AB 392 is supported by such organizations as the ACLU CA, Alliance for Boys an Men of Color, Anti Police-Terror Project, Black Lives Matter, CA, CA Faculty Association, Communities United for Restorative Youth Justice (CURYJ) , PICO (Faith in Action), CA, Silicon Valley DeBug, United Domestic Workers of America (UDW), AFSCME Local 3930, PolicyLink, Youth Justice LA, CA Families United 4 Justice, STOP Coalition

Public protests and concerns over police shootings are making a difference. A second bill, SB 230, which was originally backed by the law enforcement community, “would require each law enforcement agency to maintain a policy that provides guidelines on the use of force, utilizing deescalation techniques and other alternatives to force when feasible, specific guidelines for the application of deadly force, and factors for evaluating and reviewing all use of force incidents, among other things. The bill would require each agency to make their use of force policy accessible to the public. By imposing additional duties on local agencies, this bill would create a state-mandated local program.”

AB 392 was last amended by the Assembly Rules Committee on May 24, 2019 and is expected to be voted on by the full assembly soon. SB 230 was ordered to have a third reading by the CA State Senate on May 16, 2019. Expect a final vote later this month or in early June.

Contact your local state legislators and let them know what you think. Leave your comments below, also. We’d like to know what you think, too.  It is a life and death matter!


Tuesday, April 2, 2019

Recognizing Dorothy Gilliam – a Media Pioneer

Dorothy Gilliam sits with Martin Reynolds at the
Kapor Center in Oakland, CA on March 30, 2019.

It is not everyday that one has the chance to hear from people who broke through barriers to become the first in their field. But, such was the case last Saturday, March 30, when the Maynard Institute for Journalism Education held a media event that featured Dorothy Gilliam, the first African-American, female reporter at the Washington Post. The event was called 'A Conversation with Dorothy Gilliam,” and as you might expect, some of the experiences that Gilliam shared were not only informative, but also quite moving. Gilliam discussed some of the challenging experiences she had working at the paper and reporting on some of the civil rights protests that happened in the American south during the height of the civil rights struggles of the 1960’s.

Her appearance Saturday at the Kapor Center in Oakland came at the end of her three-month book tour to promote her new memoir called, “TRAILBLAZER: A Pioneering Journalist’s Fight to Make the Media Look More Like America.” Those of us who attended the event had a chance to ask her questions after the riveting discussion she had with the Maynard Institute’s co-executive director, Martin Reynolds, who moderated the event.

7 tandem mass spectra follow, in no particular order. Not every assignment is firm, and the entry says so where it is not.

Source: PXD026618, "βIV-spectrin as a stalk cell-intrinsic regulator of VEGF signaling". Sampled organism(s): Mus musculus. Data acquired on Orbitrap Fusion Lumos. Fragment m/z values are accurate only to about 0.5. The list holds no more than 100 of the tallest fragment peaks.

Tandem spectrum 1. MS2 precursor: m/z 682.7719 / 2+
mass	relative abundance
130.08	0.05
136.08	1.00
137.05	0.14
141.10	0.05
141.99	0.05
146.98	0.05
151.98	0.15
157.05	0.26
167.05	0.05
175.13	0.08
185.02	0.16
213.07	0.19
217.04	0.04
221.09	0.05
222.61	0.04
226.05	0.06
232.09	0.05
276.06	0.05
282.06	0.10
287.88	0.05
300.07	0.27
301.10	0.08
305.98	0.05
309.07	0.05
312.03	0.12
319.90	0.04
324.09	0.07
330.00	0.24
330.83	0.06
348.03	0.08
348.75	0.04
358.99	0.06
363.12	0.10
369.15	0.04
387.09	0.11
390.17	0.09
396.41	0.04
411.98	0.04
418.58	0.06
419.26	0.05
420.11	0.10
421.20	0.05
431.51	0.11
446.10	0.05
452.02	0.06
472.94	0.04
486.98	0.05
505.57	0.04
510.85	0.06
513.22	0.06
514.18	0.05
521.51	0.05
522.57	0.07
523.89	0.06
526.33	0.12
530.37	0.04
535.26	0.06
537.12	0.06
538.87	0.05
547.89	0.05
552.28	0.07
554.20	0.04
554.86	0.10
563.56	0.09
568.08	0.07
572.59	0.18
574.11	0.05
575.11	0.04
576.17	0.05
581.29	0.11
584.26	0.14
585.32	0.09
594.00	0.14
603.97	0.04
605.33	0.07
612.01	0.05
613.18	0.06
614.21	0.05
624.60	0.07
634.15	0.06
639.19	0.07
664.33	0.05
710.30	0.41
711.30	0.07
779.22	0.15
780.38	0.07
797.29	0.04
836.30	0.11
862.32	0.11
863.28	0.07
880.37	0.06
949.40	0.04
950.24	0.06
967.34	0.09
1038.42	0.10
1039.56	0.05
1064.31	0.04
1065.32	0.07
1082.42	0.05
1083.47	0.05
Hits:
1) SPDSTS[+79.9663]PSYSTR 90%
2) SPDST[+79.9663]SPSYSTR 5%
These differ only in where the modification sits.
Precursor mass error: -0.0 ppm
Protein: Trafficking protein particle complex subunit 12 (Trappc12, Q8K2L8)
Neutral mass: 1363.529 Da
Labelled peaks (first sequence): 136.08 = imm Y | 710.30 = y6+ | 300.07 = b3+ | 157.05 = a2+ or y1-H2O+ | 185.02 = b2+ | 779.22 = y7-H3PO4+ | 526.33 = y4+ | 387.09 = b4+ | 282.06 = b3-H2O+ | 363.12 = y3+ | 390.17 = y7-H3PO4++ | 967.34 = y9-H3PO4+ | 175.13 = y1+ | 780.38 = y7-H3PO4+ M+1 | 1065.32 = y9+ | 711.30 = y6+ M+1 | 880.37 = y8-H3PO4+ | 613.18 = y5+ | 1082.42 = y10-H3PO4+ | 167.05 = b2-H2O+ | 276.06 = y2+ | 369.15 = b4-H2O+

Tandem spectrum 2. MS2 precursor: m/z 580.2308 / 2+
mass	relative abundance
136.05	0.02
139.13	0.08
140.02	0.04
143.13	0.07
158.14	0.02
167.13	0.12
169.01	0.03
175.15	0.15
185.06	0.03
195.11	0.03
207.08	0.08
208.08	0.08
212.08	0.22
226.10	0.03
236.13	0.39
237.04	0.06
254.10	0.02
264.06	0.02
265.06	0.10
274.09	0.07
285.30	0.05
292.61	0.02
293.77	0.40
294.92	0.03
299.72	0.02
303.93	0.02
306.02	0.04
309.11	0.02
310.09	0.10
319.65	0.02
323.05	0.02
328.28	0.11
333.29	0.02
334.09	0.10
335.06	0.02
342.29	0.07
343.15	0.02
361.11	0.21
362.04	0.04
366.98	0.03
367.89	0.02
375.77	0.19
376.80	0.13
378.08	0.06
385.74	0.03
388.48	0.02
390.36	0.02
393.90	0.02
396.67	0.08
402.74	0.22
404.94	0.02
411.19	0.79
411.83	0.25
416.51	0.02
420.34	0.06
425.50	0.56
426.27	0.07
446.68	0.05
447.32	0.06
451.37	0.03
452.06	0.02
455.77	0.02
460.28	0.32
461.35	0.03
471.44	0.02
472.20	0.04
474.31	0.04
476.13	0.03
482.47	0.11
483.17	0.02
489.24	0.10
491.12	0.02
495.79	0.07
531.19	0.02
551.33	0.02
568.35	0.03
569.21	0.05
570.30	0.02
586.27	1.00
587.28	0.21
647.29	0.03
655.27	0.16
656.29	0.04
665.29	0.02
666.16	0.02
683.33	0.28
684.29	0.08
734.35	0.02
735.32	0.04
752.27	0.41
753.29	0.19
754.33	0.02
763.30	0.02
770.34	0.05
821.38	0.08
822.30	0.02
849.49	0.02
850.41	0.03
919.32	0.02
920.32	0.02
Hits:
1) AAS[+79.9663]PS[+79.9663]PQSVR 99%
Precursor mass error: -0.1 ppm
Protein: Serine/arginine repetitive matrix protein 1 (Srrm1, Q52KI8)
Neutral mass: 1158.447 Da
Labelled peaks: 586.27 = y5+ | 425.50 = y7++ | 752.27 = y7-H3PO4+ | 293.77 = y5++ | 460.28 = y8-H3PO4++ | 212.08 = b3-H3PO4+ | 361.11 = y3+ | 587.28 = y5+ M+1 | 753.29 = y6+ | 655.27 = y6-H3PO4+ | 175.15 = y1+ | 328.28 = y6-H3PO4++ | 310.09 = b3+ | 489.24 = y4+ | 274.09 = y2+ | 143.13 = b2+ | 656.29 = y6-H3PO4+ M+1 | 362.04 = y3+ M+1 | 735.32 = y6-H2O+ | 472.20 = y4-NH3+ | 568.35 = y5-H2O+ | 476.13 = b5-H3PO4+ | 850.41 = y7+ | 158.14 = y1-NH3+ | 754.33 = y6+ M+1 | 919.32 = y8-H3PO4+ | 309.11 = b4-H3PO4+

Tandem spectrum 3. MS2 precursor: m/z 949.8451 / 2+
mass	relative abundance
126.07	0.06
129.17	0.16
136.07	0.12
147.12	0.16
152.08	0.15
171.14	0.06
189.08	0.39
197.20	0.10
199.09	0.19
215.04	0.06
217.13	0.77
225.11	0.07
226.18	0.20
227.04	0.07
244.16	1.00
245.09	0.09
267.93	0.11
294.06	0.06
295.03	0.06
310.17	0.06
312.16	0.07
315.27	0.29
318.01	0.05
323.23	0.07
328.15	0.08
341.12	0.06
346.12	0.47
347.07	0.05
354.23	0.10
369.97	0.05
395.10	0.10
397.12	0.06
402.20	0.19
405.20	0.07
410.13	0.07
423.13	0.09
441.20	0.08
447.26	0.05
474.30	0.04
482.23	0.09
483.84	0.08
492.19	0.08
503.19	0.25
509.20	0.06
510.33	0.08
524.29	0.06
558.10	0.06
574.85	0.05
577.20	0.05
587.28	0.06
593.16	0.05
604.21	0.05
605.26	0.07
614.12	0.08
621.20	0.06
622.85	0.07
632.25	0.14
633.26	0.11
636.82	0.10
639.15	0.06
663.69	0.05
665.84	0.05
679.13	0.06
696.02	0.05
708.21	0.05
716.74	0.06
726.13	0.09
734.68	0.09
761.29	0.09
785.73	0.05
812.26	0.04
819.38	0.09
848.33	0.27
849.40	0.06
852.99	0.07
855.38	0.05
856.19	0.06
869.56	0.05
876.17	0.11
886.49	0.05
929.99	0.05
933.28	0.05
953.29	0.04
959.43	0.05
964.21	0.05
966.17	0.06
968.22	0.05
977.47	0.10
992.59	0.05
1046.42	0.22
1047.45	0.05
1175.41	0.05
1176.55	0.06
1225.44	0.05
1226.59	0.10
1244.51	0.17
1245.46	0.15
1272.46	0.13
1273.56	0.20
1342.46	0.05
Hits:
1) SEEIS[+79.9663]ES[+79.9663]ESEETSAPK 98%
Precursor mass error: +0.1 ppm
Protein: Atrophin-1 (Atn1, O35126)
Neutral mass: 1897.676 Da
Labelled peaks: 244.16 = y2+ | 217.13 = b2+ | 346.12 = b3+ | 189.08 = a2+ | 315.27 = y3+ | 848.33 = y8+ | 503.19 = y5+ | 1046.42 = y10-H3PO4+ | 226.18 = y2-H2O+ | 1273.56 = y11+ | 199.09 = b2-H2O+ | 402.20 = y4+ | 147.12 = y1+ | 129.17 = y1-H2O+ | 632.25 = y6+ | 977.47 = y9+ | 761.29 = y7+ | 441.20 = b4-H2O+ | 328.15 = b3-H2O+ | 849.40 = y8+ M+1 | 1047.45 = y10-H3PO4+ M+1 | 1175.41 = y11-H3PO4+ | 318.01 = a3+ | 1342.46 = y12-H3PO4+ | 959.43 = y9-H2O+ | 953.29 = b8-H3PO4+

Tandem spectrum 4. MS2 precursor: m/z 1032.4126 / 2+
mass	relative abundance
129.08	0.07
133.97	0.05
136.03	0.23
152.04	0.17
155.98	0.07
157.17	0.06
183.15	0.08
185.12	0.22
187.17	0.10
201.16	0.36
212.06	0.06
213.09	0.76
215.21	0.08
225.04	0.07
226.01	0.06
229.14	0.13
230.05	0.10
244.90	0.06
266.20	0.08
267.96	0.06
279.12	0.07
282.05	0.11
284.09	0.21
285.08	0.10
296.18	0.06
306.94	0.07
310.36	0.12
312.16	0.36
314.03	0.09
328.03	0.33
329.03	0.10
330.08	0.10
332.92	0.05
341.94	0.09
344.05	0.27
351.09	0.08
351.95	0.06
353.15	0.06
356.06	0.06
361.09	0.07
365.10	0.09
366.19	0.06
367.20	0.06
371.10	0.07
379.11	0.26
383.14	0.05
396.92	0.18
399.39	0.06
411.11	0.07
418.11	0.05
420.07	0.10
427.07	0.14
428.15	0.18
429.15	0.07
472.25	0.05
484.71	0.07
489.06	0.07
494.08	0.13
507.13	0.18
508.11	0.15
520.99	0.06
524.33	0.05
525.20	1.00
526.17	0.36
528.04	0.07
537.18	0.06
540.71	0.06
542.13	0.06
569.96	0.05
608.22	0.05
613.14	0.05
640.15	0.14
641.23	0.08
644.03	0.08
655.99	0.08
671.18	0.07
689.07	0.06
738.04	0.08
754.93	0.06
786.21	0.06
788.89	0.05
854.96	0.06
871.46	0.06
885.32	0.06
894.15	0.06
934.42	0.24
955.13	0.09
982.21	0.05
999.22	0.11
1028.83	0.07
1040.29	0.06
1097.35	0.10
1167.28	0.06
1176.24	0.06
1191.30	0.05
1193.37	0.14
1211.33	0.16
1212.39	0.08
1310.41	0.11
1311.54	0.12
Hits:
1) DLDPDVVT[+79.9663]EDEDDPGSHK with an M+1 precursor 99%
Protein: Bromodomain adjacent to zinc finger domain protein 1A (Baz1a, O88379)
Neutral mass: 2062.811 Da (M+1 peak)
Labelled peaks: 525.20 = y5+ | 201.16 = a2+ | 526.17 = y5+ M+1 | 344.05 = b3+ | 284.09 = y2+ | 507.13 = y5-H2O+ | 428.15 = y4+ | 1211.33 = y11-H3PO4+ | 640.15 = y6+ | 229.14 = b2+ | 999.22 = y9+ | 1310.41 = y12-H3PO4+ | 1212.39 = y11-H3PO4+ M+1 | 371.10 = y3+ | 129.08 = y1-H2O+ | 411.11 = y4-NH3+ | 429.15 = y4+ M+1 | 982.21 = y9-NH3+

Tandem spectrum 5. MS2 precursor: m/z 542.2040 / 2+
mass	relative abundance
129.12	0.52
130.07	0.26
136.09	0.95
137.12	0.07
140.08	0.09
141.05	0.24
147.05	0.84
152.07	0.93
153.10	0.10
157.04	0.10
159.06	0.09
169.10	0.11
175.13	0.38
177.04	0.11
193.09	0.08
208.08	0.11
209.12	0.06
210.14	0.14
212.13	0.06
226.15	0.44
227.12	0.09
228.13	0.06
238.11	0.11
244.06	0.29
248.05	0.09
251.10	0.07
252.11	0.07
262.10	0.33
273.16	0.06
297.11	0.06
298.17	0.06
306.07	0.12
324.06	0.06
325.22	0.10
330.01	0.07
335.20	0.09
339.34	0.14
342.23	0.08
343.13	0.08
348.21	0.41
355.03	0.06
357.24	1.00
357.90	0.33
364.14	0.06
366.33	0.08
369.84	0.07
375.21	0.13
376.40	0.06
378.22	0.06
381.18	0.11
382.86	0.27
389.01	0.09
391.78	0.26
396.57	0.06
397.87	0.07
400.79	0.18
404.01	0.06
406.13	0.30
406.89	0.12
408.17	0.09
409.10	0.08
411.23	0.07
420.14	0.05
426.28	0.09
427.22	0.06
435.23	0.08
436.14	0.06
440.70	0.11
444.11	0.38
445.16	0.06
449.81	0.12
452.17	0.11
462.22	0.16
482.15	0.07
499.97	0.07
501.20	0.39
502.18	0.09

Having a photo taken with Dorothy Gilliam and two of the East Palo Alto Center for Community Media’s board members after her talk, made the event all the more memorable. 

From left, EPACCM board members Elizabeth Jackson, Marie Davis and Henrietta J. Burroughs
stand with Dorothy Gilliam after her presentation at the Kapor Center on March 30, 2019.

You can get more information about Gilliam and her book from her Facebook page at I, definitely, look forward to speaking with Gilliam in the upcoming months on my show, Talking with Henrietta. I’ll keep you posted, when a taping date is near.

Saturday, March 9, 2019

Lady Justice Is Not Blind

Lady Justice
Courtesy of

Many in our nation have known for some time that our country has two criminal justice systems: one for the rich and the other for the poor.

This fact was not only highlighted, but also underscored when Paul Manafort was sentenced to 47 months in prison this week – well below the federal guidelines that ranged from 19 to 24 years.

If there were ever a case of sentencing disparity, this is it! How do you give someone life in prison for stealing a slice of pizza or for selling or smoking marijuana (which has happened), and give Manafort less than four years in prison for being convicted on eight counts of bank and tax fraud?

The scales of justice are skewed.

 Sen. Cory Booker decried the sentence saying, “One of my friends says we have a criminal justice system that treats you better if you’re rich and guilty than if you’re poor and innocent.”

In justifying the light sentence that he handed to Manafort, Virginia Judge T.S. Ellis III said that Manafort had lived “a blameless life,” before committing his crimes.

When you consider some of Manafort’s experiences and how he made his fortune, this was quite a statement (See the East Palo Alto Today editorial – Lessons we can learn from the career of Paul Manafort, on page 4 of the September 2018 issue.).

Harvard law professor Lawrence Tribe tweeted, Judge Ellis’s assessment that Manafort led an “otherwise blameless life” was proof that he’s unfit to serve on the federal bench. I’ve rarely been more disgusted by a judge’s transparently preferential treatment to a rich white guy who betrayed the law and the nation.

Given the sentence, Sen. Kamala Harris declared, ‘The justice system is broken in America.”

Through all of this, one important question stands out: If our justice system is broken, what are we doing to fix it?

Whatever we’re doing, Manafort’s sentence shows that we aren’t doing enough!

But all, who are disappointed or distressed by Ellis’ decision, can still take heart. Manafort still faces charges for a different set of crimes. He will soon be sentenced for these crimes by District of Columbia Judge Amy Berman Jackson and he could get another ten years, which is the maximum time to be given, added to his current sentence.

We’ll see on this coming Wednesday, March 13, Manafort’s next court date, the type of sentence he gets from Jackson.

Lady Justice is, obviously, not blind, but how do we enable her to see more clearly?

--> --> -->